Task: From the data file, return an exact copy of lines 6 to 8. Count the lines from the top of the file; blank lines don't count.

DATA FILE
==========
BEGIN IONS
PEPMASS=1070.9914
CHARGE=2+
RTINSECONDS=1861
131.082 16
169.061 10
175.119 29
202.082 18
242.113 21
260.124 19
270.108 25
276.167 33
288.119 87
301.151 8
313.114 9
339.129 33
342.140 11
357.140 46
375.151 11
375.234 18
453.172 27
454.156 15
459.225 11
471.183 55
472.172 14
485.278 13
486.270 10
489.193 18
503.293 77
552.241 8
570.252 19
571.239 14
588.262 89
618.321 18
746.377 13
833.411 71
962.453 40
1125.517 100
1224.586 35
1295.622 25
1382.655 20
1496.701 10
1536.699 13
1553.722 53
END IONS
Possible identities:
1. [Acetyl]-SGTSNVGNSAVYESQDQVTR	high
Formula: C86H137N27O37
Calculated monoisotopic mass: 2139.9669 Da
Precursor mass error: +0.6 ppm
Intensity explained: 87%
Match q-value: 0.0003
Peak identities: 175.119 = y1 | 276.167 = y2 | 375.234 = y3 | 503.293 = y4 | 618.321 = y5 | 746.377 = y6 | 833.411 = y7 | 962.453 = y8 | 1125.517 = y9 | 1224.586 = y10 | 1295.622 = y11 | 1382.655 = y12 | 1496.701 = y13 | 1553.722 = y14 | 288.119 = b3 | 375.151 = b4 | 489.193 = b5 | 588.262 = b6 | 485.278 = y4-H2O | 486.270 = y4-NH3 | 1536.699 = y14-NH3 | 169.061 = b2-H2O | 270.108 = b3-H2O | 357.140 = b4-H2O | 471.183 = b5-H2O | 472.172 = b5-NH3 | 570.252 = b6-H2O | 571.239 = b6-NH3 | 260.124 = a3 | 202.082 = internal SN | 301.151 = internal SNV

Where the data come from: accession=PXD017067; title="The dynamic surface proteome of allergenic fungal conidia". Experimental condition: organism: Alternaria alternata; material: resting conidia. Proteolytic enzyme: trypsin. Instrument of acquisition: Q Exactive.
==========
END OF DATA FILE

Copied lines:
169.061 10
175.119 29
202.082 18